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NEW YORK—It’s a story that has become all too familiar in women’s professional tennis, but one former world No. 1 Victoria Azarenka wants to make sure won’t be repeated.

Earlier this year, former doubles world No. 1 Pam Shriver broke her silence about being involved in an inappropriate sexual relationship with her former coach when she was 17—he was 33 years her senior. In March, American player Kylie McKenzie brought a lawsuit against the USTA for failing to safeguard her when a coach at the national training center in Orlando, Florida, was touching her inappropriately.

This week, French player Fiona Ferro became the latest player to come forward with allegations of rape and sexual assault against her former coach, Pierre Bouteyre.

“I applaud her for being brave,” Azarenka said of Ferro. “I hope this situation, she's gonna come out of it stronger and tennis is not ruined for her because of that.

“That's, I think, a very, very heavy topic… It's [a] topic that has to come out more.”

Azarenka spoke to press after her 6-3, 6-0 victory over Petra Martic.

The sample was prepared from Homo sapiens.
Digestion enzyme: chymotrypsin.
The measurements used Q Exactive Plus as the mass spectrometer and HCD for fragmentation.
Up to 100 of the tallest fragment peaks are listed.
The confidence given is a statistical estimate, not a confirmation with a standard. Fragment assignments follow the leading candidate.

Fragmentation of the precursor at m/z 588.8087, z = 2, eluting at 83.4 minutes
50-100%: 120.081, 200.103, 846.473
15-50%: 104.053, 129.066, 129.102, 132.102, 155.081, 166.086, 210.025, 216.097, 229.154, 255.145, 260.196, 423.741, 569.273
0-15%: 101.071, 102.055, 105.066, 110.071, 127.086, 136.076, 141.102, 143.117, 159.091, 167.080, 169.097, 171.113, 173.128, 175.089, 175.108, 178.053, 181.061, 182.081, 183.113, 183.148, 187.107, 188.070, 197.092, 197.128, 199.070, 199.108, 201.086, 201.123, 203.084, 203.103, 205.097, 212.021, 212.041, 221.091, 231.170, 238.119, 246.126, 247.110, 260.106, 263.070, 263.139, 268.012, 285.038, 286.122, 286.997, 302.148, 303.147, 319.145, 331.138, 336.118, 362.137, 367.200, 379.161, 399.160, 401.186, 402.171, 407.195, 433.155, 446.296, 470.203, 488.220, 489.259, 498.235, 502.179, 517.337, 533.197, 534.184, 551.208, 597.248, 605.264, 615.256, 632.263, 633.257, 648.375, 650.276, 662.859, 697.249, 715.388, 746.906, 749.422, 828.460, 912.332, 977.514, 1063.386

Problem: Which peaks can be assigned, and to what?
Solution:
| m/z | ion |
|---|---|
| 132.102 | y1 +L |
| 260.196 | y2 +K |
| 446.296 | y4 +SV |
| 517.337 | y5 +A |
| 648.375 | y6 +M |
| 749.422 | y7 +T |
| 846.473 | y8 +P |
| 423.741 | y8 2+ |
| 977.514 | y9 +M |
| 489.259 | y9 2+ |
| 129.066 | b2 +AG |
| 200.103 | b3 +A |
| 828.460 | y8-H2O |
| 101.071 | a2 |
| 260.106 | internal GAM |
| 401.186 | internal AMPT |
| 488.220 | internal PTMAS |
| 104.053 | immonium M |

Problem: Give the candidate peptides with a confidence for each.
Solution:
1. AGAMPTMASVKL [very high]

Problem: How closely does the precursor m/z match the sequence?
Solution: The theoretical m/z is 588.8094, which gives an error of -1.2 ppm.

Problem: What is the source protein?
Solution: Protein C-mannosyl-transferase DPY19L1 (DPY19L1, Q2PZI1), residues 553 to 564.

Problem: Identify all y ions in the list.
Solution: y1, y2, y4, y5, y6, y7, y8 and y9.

Azarenka spoke to press after her 6-3, 6-0 victory over Petra Martic.

Speaking during her US Open third-round press conference, Azarenka didn’t mince words when asked about the prevalence of this issue on the Hologic WTA Tour—or about the role the tour and player council can play in protecting vulnerable players:

Q: You just talked about coaches manipulating players, and there have been incredible stories of real severe manipulation and exploitation of young players that you may know about. Could you talk about that subject, sort of kick-start what the elements of that dynamic is?

VICTORIA AZARENKA: It's a very sensitive subject, because you won't hear those stories unless players come out and tell those stories. It happens right and left on the tour, which is unfortunate.

Our job is to be better at safeguarding. As [a member of the] player council, it's almost like No. 1 subject to us. Because we see those vulnerable young ladies that [are] getting taken advantage of in different situations. It's really sad and really makes me emotional…

I have a son [and] I don't see that [it] happens so much on the men's tour. And if I had a daughter, I would have a question [if] would she want to play tennis. That would be a very big concern in that way for me.

No. 26 seed Azarenka, a three-time US Open finalist (2012-13, 2020), will take on No. 22 seed Karolina Pliskova, the 2016 runner-up, in the fourth round.